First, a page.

The Office for Research and Innovation has awarded funding to nine best-in-class projects for the inaugural Duke Science and Technology (DST) Spark Seed Grant program. This year’s winners include early- to mid-career faculty from across campus and the School of Medicine who were selected from a pool of 52 finalists for delivering innovative and creative ideas in pursuit of new directions and the enhancement of research and scholarship at Duke. “As new scientific discoveries and breakthroughs continue to surface at Duke, we… read more about Duke Announces Winners of the 2022 DST Spark Seed Grants »

DURHAM, N.C. -- When heat waves hit, they don’t just take a toll on people -- the plants we depend on for food suffer too. That’s because when temperatures get too high, certain plant defenses don’t work as well, leaving them more susceptible to attacks from pathogens and insect pests. Now, scientists say they have identified a specific protein in plant cells that explains why immunity falters as the mercury rises. They’ve also figured out a way to reverse the loss and bolster plant defenses against the heat. The findings… read more about Climate Change is Making Plants More Vulnerable to Disease. New Research Could Help Them Fight Back »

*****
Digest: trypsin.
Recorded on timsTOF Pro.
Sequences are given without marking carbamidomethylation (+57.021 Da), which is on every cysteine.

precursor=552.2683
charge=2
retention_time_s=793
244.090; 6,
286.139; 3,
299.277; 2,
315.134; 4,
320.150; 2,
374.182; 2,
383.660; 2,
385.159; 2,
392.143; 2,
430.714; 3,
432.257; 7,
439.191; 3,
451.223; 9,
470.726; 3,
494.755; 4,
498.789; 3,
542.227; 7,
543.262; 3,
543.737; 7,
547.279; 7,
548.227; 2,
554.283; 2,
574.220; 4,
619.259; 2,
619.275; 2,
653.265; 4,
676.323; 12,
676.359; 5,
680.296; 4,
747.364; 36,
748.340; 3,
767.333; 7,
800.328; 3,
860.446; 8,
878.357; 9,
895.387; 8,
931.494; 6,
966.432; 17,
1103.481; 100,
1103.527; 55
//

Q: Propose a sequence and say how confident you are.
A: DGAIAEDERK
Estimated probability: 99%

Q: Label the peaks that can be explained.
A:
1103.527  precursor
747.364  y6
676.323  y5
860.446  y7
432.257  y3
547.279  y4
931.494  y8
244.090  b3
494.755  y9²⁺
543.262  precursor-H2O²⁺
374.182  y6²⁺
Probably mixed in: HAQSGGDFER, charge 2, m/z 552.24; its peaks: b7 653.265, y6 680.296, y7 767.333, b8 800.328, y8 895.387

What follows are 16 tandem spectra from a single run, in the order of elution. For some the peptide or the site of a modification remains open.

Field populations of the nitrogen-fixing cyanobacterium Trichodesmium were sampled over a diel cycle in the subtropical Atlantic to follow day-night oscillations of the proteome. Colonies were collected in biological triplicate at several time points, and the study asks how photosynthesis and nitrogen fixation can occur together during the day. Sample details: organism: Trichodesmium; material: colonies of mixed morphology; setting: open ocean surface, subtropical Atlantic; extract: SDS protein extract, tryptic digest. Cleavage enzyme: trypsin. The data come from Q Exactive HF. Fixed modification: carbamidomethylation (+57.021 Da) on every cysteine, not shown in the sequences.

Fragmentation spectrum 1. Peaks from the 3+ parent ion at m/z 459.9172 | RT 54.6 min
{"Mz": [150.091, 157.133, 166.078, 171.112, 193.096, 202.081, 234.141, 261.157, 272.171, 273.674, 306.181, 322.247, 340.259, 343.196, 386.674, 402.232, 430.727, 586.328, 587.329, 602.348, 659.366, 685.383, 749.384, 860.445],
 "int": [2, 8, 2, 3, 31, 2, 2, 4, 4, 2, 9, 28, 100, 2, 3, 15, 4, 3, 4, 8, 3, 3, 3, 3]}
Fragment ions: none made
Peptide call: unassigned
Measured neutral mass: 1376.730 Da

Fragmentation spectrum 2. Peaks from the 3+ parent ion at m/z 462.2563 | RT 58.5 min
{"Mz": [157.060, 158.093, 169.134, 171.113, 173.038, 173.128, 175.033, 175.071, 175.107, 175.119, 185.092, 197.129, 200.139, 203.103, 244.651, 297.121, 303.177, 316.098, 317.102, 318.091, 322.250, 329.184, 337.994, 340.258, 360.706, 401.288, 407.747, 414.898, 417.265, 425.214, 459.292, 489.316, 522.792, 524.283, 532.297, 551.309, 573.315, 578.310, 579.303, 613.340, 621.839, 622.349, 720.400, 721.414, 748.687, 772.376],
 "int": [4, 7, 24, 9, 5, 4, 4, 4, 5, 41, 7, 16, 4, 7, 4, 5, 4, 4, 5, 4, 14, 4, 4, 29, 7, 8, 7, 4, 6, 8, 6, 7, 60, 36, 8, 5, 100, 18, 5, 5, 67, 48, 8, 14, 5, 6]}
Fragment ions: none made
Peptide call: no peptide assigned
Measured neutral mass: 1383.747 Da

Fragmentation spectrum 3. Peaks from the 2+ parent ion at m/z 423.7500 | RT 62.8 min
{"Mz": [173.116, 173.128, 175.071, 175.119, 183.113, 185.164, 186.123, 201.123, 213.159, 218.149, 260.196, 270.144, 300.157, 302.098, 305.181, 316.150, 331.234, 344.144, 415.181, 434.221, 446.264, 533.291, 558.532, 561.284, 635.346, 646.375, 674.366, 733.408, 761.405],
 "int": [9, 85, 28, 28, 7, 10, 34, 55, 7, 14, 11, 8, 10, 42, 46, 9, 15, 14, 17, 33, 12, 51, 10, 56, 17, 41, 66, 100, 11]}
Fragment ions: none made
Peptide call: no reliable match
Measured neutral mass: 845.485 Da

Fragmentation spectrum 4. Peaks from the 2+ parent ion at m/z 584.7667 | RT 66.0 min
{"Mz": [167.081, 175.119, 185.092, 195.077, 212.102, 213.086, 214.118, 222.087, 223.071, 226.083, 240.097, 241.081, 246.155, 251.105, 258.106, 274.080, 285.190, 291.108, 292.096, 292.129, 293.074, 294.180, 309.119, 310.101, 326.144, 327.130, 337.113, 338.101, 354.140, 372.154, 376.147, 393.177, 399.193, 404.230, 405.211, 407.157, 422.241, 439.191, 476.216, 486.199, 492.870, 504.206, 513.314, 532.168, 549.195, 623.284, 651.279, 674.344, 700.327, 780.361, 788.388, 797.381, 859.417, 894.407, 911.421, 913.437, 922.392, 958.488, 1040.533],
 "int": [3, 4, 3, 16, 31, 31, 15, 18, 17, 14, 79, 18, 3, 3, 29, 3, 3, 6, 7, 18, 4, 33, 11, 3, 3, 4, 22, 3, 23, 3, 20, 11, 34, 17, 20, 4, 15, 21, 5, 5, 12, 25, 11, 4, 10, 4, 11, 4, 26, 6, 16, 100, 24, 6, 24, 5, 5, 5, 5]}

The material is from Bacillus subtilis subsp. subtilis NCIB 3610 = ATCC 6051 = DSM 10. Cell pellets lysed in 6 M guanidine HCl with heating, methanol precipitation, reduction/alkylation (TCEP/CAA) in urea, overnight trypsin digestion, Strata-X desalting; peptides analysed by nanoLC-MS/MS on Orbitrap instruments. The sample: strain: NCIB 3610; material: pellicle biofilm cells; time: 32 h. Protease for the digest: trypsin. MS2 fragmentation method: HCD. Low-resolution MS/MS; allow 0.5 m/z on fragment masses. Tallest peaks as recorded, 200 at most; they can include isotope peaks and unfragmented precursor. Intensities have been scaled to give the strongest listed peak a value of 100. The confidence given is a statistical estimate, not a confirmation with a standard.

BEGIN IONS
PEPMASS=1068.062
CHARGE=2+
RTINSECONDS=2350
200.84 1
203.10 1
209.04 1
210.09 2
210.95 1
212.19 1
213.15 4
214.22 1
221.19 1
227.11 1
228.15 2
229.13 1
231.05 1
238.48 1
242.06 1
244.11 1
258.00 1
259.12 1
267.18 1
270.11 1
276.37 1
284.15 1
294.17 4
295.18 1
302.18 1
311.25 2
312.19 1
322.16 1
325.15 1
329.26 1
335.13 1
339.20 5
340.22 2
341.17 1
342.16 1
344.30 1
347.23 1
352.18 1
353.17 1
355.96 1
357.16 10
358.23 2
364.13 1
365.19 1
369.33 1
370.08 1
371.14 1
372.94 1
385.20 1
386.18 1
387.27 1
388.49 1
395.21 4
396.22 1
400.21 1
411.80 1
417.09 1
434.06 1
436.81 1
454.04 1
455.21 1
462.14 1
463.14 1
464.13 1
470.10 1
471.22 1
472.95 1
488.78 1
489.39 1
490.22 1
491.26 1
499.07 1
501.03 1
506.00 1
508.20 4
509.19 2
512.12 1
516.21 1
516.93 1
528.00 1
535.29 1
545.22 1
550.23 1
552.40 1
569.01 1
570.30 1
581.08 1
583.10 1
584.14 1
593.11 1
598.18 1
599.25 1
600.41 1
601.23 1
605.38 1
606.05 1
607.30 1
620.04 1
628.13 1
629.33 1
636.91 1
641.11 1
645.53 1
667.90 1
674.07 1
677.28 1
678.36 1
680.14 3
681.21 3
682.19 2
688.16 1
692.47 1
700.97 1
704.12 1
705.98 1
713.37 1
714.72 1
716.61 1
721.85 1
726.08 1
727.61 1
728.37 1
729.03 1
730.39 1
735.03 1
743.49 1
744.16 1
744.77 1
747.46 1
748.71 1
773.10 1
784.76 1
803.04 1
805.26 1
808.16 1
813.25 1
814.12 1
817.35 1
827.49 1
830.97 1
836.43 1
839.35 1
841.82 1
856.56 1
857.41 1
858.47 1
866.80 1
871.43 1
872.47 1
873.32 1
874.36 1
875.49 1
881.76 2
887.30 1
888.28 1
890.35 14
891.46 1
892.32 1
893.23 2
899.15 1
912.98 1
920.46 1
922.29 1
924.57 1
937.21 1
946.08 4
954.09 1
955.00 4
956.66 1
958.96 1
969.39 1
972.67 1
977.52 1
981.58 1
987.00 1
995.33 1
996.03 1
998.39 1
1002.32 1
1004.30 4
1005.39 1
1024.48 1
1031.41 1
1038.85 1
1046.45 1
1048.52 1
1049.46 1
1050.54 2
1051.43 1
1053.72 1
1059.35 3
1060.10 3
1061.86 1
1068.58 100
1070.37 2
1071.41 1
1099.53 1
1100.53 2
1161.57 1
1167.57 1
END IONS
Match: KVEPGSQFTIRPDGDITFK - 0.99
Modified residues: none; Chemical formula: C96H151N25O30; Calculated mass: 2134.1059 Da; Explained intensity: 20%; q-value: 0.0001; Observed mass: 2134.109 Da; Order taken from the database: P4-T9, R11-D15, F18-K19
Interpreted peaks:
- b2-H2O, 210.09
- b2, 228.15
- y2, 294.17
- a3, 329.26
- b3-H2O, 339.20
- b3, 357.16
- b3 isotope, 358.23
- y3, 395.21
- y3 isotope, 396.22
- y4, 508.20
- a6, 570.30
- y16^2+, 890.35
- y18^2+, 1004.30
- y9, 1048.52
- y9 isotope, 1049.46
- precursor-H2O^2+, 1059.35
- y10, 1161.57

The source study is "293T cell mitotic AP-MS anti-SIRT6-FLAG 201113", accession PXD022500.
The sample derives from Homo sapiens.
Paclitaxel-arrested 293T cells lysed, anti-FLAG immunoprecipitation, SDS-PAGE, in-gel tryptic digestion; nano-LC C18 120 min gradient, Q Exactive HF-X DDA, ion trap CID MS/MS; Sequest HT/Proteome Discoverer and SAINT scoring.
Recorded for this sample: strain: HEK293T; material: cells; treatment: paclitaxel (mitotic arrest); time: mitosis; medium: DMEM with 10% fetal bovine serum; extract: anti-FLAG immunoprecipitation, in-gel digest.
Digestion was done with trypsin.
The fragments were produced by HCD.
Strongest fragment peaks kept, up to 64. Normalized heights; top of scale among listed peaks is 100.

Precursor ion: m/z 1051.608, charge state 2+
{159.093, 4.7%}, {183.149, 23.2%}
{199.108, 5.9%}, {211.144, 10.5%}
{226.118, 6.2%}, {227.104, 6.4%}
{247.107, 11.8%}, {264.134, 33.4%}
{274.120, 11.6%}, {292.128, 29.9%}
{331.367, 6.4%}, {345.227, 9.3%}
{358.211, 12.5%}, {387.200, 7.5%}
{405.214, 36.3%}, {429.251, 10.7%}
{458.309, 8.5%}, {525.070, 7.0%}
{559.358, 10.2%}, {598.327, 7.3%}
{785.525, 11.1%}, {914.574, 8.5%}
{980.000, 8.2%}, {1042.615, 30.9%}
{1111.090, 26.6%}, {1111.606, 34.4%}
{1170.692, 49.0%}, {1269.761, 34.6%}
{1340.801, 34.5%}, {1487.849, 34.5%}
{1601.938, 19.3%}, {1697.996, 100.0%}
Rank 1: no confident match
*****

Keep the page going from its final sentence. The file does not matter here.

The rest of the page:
Paul Manos, a professor of biology at Duke University, has been studying oak trees for most of his career. In a new study with an international team, Manos is working toward understanding oak tree hybridization and its impact on the organisms that depend on them. The exchange of genes that occurs during hybridization could be an adaptive response to climate change. You can read more about this study in the journal Nature Communications. To read more about the project, visit the National Science Foundation. read more about Campus Oak Trees Advance International Research on Climate Change [VIDEO] »